I use shall, and no one has ever indicated it might be even a little odd. I’m not the only person I know who uses it, for sure. Sometimes that’s just the right word. Maybe it’s another of the UK/US English differences?

Yes, in “Shall I make a cup of tea” type situation. I’m Dutch but I learned English mainly in England. AFAIK it’s common enough there.

In Ireland (at least in the west, where I used to live) “shall” does not exist but rather than substituting “should” they use “will”:

“Will I make a cup of tea?”

which in Ireland means the same as my shall-example, but I always want to reply: “I don’t know. Will you?”

As Balthisar said, shall and should do not have the same meaning, although in some contexts they can be interchanged without much problem (but not in the “shall/should we go to dinner?” example*). It is true that shall is not very common any more in conversational English, but I should** have thought that it is most often replaced by will. Also, in conversation we very often use contractions: “I’ll go to the store in a moment.” There is no way to tell if the “'ll” is a contraction for will or shall, and my guess is that in most cases the speaker himself does not really have an opinion about it. (No doubt this is, in large part, what has led to the decline of shall relative to will.)
*I think the best, more colloquial replacement for “Shall we go to dinner soon?” is probably “Are we going to dinner soon?”

**Note that shall would have made no sense there.

ETA: Looking at PookahMacPhellimey’s examples, I think that “Will I make a cup of tea?” is clearly an Irish idiom, not at all usual in British or American English (even though, as I said, will has replace shall in many contexts). In this contex I would certainly still say “Shall [or possibly should]I make a cup of tea?”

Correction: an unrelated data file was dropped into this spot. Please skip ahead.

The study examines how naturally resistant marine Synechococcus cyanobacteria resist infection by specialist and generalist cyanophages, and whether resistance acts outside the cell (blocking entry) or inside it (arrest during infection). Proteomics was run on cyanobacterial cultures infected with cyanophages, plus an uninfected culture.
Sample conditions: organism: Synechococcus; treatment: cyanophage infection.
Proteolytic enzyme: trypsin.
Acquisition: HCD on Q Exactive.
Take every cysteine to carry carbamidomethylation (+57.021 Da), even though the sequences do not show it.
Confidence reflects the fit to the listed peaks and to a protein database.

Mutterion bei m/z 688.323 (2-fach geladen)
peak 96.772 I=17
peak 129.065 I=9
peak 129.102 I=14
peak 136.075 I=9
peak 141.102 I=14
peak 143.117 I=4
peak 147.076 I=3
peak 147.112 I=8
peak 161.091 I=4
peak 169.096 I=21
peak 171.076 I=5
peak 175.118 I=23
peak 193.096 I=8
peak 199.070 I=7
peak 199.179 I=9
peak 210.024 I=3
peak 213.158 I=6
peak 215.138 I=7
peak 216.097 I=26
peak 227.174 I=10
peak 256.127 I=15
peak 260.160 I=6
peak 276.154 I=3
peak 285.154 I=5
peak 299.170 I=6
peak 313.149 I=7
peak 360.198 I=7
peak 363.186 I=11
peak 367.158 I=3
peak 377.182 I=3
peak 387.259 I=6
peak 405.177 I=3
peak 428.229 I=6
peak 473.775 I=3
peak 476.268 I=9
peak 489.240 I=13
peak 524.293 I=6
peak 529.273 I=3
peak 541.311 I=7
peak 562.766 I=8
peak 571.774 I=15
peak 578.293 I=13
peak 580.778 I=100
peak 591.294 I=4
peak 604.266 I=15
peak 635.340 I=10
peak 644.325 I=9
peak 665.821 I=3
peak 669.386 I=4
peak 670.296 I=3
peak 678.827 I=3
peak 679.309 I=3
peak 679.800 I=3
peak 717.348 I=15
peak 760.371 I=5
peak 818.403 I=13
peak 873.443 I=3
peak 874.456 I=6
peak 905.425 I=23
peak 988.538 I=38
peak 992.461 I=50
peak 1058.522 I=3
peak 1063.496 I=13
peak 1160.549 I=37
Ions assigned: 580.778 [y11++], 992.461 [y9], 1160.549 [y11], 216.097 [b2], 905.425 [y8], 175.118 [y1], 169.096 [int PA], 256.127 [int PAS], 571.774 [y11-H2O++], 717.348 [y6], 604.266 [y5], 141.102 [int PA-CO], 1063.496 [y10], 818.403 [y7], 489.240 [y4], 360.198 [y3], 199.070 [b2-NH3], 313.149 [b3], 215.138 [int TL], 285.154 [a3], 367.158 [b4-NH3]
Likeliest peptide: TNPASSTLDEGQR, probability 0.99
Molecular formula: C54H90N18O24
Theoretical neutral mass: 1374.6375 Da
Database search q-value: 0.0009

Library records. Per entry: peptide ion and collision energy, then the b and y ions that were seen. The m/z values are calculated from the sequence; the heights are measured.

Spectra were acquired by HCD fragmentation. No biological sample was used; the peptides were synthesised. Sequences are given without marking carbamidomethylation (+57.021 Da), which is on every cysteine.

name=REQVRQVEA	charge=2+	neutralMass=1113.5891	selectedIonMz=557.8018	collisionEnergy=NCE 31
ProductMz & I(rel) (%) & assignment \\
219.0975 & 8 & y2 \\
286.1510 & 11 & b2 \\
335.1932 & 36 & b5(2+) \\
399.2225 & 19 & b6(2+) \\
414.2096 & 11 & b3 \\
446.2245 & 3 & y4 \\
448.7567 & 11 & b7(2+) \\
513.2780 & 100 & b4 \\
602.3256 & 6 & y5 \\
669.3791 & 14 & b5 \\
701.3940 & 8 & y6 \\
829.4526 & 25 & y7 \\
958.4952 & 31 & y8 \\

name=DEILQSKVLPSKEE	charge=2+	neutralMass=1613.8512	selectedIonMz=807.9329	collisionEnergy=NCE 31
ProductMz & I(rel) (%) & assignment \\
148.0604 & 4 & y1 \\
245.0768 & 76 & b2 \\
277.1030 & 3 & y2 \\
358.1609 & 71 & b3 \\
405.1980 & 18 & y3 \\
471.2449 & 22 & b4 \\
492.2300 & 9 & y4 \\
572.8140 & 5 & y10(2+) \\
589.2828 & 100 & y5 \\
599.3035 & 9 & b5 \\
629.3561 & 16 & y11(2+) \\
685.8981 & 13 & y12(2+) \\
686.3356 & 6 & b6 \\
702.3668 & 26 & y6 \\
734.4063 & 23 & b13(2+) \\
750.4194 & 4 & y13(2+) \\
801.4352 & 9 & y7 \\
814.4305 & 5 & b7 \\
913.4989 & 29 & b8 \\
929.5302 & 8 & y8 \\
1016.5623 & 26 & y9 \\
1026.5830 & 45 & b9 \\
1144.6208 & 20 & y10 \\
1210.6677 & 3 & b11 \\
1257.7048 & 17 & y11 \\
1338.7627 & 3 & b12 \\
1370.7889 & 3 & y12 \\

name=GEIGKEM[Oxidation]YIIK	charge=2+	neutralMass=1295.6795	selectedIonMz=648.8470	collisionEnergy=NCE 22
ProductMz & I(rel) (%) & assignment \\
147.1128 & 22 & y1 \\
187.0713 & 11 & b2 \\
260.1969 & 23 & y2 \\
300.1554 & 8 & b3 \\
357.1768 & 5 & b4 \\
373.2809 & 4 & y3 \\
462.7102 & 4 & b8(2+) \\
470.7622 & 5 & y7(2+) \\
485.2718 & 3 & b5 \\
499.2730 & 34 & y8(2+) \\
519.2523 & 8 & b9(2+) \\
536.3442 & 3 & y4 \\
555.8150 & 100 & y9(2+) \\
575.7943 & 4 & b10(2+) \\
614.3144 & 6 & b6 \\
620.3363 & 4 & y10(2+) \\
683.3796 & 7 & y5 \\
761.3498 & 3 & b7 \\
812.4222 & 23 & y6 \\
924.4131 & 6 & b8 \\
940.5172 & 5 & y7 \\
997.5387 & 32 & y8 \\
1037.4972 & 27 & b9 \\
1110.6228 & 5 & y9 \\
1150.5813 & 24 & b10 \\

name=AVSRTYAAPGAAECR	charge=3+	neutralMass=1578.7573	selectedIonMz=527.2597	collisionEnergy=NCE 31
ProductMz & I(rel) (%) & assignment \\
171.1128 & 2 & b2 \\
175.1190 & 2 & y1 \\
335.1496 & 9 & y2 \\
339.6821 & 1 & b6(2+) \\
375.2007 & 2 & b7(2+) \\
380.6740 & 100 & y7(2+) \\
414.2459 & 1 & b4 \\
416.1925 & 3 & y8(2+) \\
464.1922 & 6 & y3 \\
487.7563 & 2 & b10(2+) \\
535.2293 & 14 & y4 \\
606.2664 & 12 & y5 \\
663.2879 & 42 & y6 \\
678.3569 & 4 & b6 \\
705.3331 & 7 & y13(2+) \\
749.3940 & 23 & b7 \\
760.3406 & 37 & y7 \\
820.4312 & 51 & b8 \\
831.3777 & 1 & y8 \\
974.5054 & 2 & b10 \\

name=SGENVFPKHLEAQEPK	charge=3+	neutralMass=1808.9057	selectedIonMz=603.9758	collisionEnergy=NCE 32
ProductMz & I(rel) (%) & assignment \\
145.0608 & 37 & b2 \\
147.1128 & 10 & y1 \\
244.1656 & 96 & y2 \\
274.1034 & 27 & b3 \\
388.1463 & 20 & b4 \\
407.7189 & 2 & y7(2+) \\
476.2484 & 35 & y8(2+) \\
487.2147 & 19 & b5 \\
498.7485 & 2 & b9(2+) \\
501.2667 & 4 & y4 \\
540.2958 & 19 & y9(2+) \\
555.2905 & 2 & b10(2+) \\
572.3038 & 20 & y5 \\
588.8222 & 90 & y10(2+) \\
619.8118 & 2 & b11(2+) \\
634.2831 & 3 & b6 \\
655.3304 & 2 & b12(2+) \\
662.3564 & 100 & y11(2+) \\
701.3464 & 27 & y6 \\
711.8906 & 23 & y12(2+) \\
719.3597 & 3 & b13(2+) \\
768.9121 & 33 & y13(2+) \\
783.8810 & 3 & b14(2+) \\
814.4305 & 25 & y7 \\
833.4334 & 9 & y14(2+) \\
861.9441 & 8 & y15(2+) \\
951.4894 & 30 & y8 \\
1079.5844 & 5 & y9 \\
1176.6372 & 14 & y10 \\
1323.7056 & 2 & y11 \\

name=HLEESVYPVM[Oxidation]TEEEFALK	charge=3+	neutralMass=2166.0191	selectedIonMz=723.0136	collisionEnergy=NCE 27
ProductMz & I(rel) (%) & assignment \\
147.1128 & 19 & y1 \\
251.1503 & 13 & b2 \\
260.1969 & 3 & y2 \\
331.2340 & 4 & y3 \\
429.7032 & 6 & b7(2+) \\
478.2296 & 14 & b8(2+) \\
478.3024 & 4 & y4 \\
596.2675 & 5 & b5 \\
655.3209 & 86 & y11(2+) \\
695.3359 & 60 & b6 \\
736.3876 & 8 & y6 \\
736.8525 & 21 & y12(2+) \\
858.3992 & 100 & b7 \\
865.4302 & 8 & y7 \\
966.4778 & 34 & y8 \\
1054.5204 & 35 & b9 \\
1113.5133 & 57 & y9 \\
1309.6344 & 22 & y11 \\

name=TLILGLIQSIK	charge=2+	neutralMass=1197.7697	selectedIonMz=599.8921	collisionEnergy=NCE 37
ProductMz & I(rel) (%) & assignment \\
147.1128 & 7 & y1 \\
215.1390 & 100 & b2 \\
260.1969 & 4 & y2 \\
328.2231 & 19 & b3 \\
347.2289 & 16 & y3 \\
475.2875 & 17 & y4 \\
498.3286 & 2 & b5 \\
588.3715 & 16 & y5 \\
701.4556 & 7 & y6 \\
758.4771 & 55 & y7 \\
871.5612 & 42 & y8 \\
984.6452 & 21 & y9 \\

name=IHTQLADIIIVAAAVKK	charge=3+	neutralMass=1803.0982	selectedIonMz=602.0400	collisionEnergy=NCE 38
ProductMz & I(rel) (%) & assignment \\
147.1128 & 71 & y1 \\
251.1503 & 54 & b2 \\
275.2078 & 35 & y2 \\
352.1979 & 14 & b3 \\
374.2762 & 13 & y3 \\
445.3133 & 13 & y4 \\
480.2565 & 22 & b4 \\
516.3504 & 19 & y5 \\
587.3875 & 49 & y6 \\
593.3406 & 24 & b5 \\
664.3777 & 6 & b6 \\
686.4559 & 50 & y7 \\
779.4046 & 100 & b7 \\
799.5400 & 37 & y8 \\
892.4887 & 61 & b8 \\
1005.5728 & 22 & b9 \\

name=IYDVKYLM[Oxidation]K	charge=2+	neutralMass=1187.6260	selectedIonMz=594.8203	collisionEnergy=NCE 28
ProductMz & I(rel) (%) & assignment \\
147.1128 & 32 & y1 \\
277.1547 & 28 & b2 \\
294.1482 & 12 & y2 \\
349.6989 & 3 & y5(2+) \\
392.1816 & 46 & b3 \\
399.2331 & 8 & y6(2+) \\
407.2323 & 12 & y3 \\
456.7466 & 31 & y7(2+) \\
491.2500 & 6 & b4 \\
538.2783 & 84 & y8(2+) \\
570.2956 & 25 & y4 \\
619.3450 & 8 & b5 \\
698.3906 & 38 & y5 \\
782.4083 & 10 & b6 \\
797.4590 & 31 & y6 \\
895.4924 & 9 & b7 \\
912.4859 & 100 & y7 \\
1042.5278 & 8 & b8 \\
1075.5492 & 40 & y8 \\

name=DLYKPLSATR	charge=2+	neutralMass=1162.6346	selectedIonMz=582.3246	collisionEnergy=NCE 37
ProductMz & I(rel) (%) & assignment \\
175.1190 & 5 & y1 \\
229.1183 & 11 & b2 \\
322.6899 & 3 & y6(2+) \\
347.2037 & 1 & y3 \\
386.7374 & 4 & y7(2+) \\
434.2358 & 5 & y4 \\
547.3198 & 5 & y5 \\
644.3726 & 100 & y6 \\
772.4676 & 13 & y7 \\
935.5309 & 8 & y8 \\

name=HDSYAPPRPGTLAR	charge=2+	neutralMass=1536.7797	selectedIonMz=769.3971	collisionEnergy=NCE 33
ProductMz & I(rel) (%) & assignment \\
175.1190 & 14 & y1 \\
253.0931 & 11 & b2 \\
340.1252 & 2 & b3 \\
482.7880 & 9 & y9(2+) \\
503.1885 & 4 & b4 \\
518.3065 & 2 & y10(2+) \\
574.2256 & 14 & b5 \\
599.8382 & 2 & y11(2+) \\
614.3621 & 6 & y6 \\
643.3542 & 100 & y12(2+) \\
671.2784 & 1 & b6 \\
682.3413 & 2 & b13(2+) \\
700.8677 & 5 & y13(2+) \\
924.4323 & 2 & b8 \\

Comes up in law, in my state, fairly often. A statute may read something like “…the Court shall…” or “…the Court may…”, which mean very different things.

I use it in everyday conversation, usually for emphasis. I shall phone him now! I shall not phone him, and you cannot make me.

I use it frequently. It indicates (in my usage) something immediate - eg “Shall we go?” ie now.

I use it all the time. But I’m British. Then again, if you’re teaching English in France, there’s probably a fair chance that they’ll be speaking English more often than American… proximity, innit.

I use it regularly. Such as getting ready to go somewhere…“shall we?”

I use it regularly, but I also use the words “moreover” and “thoroughfare” in casual conversation, so I might not be the best guide.

However, the others are right that “should we go to dinner now?” does not mean the same thing as “shall we go to dinner now?”. Actually, I can’t even think of a good way to rephrase without the “shall”.

I’m in my twenties, in California, and I use it a lot. Pretty much exclusively in a ‘Shall we…?’ context (leave the restaurant, dance, etc.). Certainly less often than ‘You want to…?’, but it comes up.

The next word war is shan’t verses shouldn’t.